According to Proofpoint, Google URLs were more commonly used in cyber attacks in 2021, but Microsoft links were more often clicked, with more than twice as many clicks on Microsoft URL based threats than on Google.
It’s no surprise that the most frequently abused services by top cyber criminals that year was Microsoft OneDrive, followed by Google Drive, Dropbox, Discord, Firebase and SendGrid.
3. Cybercrime Only Happens in Cyberspace
It seems intuitive that cyber threats are always, well, cyber: coming in as email, texts or other digital communications. But recent social engineering threat trends use attacks that are multi-pronged and involve a combination of digital and phone-based threats. In other words, it involves human interaction.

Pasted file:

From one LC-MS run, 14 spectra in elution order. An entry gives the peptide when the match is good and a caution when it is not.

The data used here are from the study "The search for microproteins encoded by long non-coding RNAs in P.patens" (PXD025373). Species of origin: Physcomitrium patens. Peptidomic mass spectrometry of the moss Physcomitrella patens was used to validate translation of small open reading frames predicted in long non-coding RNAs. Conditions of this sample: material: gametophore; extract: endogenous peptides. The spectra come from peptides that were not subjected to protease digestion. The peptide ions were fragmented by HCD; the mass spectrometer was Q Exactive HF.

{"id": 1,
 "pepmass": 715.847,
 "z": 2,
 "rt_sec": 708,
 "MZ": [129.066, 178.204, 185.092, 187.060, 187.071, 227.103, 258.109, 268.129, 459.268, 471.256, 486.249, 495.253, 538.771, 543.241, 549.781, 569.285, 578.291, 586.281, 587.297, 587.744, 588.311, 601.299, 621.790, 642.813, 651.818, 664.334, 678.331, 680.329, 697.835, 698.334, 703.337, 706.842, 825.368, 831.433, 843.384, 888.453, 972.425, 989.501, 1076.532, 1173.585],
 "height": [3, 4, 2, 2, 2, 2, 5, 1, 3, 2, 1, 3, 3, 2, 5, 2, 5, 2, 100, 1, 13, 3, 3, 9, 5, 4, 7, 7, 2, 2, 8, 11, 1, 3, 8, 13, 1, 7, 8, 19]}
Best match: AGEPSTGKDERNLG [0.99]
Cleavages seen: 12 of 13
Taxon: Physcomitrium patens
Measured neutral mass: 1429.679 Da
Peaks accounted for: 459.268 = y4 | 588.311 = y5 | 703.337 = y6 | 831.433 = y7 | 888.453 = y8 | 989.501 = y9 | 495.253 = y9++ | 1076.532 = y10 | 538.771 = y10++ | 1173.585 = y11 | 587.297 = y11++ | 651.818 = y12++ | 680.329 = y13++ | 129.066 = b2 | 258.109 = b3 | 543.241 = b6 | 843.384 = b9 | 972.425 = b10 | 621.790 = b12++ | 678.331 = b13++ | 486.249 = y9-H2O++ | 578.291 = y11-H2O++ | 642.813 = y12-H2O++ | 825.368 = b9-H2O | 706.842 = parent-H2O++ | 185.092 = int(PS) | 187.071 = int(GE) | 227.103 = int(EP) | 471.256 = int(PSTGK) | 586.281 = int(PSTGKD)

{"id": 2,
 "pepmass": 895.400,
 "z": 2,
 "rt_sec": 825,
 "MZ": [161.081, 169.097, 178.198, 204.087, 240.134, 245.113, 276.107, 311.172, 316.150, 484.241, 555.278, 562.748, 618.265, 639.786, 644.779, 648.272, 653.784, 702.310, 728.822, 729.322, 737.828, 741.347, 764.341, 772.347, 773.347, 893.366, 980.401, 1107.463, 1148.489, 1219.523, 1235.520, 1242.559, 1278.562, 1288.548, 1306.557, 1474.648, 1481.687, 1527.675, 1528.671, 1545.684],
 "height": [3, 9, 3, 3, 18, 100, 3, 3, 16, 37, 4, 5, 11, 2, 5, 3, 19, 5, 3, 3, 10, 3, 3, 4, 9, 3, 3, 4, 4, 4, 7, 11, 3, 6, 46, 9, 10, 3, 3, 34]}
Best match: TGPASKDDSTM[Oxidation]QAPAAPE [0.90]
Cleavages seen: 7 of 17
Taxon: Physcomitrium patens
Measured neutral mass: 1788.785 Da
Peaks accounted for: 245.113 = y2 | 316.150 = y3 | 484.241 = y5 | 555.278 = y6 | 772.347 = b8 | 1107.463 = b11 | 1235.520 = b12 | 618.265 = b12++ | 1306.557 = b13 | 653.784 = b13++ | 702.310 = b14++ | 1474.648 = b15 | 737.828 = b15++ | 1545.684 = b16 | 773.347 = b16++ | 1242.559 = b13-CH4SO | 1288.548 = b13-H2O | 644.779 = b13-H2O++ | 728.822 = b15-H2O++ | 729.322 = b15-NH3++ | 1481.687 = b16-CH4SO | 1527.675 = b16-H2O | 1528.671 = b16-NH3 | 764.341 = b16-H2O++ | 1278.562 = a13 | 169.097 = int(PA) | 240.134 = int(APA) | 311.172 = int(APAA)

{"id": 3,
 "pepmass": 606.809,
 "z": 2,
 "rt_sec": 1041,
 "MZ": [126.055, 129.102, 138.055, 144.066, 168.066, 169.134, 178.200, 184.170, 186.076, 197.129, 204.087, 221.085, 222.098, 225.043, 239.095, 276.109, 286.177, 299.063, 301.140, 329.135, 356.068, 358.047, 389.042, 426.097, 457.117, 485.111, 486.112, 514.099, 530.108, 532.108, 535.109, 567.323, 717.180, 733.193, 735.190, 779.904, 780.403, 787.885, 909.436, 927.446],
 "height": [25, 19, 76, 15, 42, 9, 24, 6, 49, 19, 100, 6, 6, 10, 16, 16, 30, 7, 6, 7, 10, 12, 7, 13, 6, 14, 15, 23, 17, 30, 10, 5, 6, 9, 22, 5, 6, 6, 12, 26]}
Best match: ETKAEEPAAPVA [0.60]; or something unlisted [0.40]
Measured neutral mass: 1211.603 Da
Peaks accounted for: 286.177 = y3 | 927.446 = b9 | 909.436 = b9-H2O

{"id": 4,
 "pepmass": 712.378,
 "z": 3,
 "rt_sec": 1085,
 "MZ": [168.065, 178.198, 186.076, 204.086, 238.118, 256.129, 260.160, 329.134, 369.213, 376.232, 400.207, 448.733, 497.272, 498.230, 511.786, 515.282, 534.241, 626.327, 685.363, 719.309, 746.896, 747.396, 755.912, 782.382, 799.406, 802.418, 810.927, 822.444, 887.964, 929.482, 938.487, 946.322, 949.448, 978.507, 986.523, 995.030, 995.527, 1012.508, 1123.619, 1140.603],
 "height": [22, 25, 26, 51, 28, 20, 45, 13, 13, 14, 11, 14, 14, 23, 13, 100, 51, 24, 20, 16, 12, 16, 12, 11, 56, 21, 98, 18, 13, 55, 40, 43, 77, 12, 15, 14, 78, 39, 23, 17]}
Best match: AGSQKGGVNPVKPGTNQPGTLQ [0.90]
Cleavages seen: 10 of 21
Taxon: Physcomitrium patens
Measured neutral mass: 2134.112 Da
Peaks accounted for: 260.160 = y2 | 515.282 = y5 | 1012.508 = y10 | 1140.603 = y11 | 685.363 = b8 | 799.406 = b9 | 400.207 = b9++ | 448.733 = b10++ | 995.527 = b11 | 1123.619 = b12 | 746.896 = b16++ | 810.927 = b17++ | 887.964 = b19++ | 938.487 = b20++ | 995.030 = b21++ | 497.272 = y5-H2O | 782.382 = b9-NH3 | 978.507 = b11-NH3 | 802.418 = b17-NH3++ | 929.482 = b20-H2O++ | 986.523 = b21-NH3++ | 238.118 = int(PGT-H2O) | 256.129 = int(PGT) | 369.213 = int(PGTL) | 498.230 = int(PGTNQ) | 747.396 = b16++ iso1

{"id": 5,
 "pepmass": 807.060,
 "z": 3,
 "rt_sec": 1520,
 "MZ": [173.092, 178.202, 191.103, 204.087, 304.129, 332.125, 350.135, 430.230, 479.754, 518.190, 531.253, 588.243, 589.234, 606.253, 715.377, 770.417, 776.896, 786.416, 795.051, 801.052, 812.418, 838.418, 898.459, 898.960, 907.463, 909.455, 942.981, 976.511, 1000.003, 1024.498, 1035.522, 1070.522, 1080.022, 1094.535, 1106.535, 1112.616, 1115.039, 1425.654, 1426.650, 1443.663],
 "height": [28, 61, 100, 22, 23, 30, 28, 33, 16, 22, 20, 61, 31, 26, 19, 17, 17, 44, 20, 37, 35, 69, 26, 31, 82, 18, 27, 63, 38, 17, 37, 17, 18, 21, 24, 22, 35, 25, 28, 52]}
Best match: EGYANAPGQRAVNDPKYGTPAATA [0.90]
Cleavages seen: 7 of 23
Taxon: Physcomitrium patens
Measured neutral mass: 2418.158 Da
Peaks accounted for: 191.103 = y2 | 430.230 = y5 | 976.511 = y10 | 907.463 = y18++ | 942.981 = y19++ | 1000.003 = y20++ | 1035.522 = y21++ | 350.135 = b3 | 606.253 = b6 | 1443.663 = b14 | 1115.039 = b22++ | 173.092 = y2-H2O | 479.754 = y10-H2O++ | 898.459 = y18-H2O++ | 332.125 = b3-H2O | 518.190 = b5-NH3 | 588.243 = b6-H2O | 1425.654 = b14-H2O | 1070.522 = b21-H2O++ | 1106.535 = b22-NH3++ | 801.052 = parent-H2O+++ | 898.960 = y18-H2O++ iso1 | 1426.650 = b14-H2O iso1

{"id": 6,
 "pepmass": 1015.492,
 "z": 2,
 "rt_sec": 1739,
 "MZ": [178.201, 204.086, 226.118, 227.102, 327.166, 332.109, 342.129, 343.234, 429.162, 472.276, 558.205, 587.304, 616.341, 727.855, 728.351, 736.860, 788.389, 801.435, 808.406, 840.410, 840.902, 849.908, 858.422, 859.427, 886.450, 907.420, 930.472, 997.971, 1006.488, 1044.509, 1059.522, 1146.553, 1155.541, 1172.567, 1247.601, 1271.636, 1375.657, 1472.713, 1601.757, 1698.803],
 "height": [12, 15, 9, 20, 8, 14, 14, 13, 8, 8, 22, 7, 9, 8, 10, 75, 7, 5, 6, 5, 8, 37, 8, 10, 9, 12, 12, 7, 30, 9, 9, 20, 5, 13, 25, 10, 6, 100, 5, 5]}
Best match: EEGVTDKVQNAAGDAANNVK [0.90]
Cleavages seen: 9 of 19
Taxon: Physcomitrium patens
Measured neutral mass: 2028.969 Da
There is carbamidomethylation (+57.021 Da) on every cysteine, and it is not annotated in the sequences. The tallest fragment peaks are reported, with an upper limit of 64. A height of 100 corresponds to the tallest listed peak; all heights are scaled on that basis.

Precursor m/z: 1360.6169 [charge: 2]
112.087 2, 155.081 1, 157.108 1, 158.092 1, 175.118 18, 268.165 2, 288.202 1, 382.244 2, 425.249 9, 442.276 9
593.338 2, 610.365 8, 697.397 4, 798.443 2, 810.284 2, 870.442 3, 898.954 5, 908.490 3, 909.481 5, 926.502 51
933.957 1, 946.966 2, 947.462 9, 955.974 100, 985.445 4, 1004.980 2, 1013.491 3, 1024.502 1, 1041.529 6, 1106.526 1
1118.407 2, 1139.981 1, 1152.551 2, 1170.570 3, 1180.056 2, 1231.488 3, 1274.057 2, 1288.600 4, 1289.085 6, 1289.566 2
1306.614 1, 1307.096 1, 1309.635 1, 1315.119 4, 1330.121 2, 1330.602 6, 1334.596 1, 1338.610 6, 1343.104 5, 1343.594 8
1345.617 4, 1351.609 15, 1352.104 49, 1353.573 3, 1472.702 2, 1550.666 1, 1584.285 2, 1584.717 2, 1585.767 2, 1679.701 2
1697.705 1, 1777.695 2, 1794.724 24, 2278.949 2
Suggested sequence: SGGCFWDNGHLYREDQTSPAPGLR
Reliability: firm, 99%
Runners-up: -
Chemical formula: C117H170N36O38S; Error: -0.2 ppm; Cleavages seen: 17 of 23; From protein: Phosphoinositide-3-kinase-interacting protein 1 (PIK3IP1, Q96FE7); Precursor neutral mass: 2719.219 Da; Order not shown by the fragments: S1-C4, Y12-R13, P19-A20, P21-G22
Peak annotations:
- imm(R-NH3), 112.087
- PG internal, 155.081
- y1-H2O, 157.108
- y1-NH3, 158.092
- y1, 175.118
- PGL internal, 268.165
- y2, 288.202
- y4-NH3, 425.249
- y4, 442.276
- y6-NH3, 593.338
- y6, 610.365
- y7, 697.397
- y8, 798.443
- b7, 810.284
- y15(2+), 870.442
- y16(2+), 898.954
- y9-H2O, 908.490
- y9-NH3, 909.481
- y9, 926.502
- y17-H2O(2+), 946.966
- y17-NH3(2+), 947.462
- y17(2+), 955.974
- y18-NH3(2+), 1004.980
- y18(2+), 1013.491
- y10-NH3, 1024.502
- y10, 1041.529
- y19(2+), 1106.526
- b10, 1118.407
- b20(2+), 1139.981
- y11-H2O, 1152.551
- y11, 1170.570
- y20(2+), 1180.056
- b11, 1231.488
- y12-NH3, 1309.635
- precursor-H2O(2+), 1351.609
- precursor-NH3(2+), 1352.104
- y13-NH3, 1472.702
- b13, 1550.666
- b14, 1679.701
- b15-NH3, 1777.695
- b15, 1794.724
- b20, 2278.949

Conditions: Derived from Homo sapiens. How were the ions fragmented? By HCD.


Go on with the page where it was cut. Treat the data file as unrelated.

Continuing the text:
For example, you receive an email that does NOT contain any malicious attachments or links. Instead it prompts you to call a customer service number to resolve an issue. When you call the number, you engage with the threat actor and are often convinced to take actions that will lead to a breach. According to Proofpoint, there are more than 250,000 of these threats taking place every day.
These call center threats are called telephone-oriented attack delivery (TOAD) and there are two types. The first uses legitimate, free remote assistance software to steal money. The second uses malware that is disguised as a document to compromise a computer or load additional malware (such as the Bazar Call Scam).